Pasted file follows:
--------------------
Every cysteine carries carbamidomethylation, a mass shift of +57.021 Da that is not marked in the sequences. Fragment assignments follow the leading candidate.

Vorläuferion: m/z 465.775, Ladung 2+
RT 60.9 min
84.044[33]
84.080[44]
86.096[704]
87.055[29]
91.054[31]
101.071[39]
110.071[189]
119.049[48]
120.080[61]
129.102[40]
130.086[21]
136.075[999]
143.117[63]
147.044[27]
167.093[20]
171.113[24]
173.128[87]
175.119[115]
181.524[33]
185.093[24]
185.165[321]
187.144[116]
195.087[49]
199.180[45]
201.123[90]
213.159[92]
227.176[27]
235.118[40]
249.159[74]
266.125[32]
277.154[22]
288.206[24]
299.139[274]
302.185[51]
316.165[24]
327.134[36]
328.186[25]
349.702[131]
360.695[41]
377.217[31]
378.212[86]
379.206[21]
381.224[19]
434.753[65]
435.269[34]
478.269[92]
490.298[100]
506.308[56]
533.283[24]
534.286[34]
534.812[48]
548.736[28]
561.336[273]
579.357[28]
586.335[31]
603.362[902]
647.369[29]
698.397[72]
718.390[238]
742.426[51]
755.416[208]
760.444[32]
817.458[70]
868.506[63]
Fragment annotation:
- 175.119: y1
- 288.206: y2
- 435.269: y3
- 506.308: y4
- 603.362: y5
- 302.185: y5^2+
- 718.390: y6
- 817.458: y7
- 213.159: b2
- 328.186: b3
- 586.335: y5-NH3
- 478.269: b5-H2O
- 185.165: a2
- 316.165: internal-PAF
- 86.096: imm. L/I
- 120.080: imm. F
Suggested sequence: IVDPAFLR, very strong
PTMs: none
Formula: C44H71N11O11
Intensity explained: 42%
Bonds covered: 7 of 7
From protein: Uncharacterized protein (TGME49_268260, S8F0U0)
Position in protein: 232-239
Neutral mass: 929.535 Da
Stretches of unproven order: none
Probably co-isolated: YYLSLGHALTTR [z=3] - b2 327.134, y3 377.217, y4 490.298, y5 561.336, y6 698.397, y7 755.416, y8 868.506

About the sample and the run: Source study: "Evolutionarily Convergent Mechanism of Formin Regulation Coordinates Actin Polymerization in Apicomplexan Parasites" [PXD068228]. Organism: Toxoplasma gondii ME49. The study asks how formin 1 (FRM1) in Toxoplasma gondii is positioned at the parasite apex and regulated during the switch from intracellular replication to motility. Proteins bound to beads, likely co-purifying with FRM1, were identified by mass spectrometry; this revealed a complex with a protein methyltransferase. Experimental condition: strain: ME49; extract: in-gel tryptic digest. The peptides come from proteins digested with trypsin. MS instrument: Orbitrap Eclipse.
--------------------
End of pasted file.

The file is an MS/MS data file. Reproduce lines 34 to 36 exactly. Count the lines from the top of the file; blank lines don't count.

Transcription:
277.154[22]
288.206[24]
299.139[274]